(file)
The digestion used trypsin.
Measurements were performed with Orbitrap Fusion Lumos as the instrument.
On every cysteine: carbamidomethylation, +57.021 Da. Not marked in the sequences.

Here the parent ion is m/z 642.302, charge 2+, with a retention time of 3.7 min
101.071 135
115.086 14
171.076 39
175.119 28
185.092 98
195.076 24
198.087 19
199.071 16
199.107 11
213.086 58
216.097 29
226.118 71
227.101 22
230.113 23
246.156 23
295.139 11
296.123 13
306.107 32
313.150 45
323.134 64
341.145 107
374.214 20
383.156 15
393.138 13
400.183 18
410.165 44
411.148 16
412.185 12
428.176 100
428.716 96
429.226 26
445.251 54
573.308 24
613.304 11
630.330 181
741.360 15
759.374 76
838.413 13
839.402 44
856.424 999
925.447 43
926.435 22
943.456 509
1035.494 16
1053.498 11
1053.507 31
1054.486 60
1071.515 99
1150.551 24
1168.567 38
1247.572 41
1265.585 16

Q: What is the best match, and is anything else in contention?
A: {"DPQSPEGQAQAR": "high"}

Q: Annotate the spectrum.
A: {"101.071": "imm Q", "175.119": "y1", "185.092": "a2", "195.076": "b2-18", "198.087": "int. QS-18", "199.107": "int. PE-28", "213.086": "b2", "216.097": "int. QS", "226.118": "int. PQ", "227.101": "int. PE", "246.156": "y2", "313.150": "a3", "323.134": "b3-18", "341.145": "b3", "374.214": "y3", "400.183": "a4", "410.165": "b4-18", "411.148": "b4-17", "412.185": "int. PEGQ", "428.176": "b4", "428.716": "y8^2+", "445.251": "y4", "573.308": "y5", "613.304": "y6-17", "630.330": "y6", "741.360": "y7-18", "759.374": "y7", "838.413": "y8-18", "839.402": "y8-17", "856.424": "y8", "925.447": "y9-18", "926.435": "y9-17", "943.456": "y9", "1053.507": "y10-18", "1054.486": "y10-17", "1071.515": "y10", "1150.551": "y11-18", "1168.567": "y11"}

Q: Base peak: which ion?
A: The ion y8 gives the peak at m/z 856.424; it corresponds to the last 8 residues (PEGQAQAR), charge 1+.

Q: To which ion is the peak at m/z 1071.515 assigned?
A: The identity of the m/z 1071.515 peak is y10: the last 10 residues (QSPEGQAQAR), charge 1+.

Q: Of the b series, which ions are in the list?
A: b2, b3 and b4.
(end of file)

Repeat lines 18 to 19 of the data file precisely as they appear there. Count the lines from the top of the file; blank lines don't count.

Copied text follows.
230.113 23
246.156 23